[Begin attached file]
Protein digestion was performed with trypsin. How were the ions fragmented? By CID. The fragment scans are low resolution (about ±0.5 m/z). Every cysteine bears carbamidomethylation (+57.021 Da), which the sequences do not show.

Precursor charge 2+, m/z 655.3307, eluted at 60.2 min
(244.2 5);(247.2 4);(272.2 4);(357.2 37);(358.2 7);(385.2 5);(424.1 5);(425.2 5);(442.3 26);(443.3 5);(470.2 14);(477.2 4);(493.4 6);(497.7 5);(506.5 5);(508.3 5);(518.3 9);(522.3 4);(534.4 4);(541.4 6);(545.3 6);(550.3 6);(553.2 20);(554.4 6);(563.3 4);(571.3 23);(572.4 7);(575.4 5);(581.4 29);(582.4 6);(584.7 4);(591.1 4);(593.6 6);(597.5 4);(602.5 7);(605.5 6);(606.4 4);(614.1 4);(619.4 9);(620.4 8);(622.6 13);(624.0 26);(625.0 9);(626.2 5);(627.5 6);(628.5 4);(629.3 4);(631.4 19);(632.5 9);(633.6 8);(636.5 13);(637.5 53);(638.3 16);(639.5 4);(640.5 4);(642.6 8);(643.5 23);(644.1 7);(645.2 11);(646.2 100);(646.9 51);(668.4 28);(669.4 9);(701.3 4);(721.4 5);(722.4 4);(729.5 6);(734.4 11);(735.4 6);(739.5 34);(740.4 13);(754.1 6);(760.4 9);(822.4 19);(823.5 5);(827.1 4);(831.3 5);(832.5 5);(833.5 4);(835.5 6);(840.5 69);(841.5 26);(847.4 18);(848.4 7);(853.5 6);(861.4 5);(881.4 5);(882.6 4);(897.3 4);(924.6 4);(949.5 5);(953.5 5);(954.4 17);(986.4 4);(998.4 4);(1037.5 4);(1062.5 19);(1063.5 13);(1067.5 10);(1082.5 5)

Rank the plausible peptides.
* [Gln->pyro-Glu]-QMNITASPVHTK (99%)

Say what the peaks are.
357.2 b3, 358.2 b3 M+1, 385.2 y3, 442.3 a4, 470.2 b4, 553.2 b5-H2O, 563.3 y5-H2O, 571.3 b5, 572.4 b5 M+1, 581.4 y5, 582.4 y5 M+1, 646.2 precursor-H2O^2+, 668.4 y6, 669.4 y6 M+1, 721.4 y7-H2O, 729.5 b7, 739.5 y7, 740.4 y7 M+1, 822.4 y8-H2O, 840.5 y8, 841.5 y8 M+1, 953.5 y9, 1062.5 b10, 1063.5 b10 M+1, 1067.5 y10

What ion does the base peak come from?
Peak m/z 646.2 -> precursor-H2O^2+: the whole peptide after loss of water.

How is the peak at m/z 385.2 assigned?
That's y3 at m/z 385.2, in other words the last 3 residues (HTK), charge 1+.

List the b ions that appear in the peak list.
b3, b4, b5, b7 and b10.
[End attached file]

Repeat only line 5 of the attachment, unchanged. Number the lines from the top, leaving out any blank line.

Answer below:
* [Gln->pyro-Glu]-QMNITASPVHTK (99%)